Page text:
So don't shrink away from this. Because it hurts the overall view of adoption when the thriving stay silent in fear of being grouped with those that are failing.

Rise up, I say. Let the voices of the masses of successful adoptive families ring out. Let those who are committed to giving children a safe place to grow, and to help them work through the myriad of emotions and pain related to adoption. Heck, related to life in general.

For those of us that are dedicated to serving our kids and going to the mat for them---speak out. For us adopted parents who see "adopted" not as a permanent adjective for our children, but just the way that we came together as a family---speak out.

Let our voices be the loudest in the uproar that follows these stories. We need to be the face of adoption, not those that are failing. We shouldn't try to drown out these type of stories, but to demand solutions to these unacceptable actions.


  1. This is right-on!! I really appreciate your voice and stance on this. It can be too easy for uninformed people to have a stereotypical view of adoption to cloud any desires they may have. Also, yes, it IS hard at times, but we must be the bigger person and always choose LOVE for these precious souls that are our own!

    I also agree with you on wondering how said families got through their home study approval. Either way, I find that you as I parent it's vital to have a support system, regardless of being an adoptive family or not.

    1. Thanks, Leslie! And thanks for reading! I think as an adoptive parent our first reaction is to shrink away from these stories and silently thank goodness that it's "not our family". I've read some blogs from other parents who have responsibly (if there can be such a thing) dissolved their adoptions. I just really don't think we can understand until we are in their shoes. But it is important for adoptive families to make sure people know that ADOPTION WORKS! It's not an easy journey for child or parent, but there are WAY more examples of wonderful families than the types of families we are hearing in the news today.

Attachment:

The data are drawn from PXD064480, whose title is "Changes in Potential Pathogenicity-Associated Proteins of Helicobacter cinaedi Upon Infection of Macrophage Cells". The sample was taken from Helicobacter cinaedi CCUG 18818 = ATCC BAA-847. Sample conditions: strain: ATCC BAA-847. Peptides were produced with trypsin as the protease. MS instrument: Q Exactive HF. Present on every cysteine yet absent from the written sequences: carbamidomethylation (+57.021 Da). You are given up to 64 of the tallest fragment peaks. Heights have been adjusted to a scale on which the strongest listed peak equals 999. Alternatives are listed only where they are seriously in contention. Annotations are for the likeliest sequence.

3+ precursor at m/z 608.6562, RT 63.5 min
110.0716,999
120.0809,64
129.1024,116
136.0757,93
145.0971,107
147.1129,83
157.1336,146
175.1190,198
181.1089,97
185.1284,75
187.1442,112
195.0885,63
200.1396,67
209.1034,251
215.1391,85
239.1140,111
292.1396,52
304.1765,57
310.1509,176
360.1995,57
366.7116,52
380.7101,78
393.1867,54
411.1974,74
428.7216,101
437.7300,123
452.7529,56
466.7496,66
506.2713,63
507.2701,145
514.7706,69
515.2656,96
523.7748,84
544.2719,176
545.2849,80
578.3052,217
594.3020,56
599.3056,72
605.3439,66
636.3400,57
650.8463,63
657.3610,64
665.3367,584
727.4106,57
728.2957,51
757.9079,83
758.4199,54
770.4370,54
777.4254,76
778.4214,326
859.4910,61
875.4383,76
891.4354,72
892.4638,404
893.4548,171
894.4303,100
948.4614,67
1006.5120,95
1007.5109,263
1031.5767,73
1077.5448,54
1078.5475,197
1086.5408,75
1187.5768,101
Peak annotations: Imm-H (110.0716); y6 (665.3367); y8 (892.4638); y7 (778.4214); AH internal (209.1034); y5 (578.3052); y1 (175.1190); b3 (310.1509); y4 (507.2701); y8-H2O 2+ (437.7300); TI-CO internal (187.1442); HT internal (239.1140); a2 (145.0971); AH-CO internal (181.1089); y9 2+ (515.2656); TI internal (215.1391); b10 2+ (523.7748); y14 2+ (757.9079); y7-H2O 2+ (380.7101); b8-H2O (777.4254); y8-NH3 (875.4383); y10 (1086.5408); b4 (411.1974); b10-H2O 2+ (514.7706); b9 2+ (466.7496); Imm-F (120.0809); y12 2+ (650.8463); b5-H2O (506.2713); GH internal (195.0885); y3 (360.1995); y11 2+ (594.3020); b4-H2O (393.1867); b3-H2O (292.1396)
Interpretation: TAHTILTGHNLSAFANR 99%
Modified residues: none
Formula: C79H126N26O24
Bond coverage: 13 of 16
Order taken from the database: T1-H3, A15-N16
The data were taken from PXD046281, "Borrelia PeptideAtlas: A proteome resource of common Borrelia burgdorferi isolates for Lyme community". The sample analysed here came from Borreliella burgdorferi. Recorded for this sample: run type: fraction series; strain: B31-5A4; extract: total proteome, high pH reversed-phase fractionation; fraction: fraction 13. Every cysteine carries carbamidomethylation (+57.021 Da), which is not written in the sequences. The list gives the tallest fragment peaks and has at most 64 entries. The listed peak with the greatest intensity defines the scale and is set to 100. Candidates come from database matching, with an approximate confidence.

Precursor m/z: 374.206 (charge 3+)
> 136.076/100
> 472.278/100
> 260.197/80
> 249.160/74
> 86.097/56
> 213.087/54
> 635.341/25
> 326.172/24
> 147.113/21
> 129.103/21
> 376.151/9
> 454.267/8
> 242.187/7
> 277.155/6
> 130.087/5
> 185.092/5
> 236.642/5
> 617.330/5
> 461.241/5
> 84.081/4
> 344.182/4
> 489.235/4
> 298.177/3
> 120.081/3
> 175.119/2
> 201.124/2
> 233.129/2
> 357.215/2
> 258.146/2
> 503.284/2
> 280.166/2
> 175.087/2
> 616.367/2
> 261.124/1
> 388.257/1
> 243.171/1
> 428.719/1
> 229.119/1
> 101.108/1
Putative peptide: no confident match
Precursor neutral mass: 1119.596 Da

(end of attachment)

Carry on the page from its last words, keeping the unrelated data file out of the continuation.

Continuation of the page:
2. Sorry, Typo: "I find that as a parent.."

  3. Hmm...I didn't end up being an adoptive parent, but I am part of a family with adopted siblings. Both adoption "experiences" were night and day different from each other. One abandoned at a few days of age and fostered until becoming part of our family at 18 months. The other abandoned at 3 YEARS of age and in an orphanage until he became part of my family at age 4. As you can imagine the latter had a very hard time transitioning. It was clear that he experienced things in those first three years that no child should ever experience and it shaped who he became as an adult.

    I think many people not familiar with international adoption especially (adopting an older child from an orphanage system) think that love will fix everything. It doesn't. I know that first hand. I know what it's like to live in a house where you don't feel safe. I know what it's like to have a family torn apart by stress. While, I can't imagine ever under any circumstances reforming my child, I can see where the stress of living in a dangerous situation and feeling you have nowhere to turn could make someone consider doing something they'd never thought they would do. My family had the resources to get through things, but not all families do.

    It is not a black and white situation. Far from it, although the media is hard pressed to show it that way. I think if you read many of the adoption blogs out there today think everything is all roses. People rarely talk about the really hard adoption related stuff that comes up. They just reference "challenges" in a generic sort of way and gloss over to the good stuff. I'm not sure why that is really, perhaps because they don't want to seem ungrateful in some way? Either way, talking in the media or blogging about how hard some of these things are might make a better support system for adoptees and their families.

    1. I absolutely agree, Heather. These issues definitely need to be discussed. Things are definitely not all roses in adoption, and I know that we cannot fully understand what these parents might be pushed to.

  4. A couple of years ago these stories would have outraged me too. I'm still outraged by the abuse, but I think I've grown a thicker skin about being an adoptive family and being lumped in with these awful crazy people who do terrible things to their adoptive kids. I guess I'm just tired. I could scream and rail for the rest of my life, but there will always be trolls in the news articles on this stuff, always be someone with an axe to grind, and I think our national media is lightyears away from facilitating a nuanced conversation on this stuff. My new tact is just to raise my kids, be an example of an alternative family, be open to questions and to educate people when there is real possibility for an honest dialogue.

    1. You are right, Sarah! But this is just what I'm saying to do. Be open and out there for people to see. You don't have to go screaming and shouting about how great adoption is. (Cause we know it is!) But my fear is that families will shrink away in fear that we might be guilty by association with these awful folks. Thanks for reading and sharing!!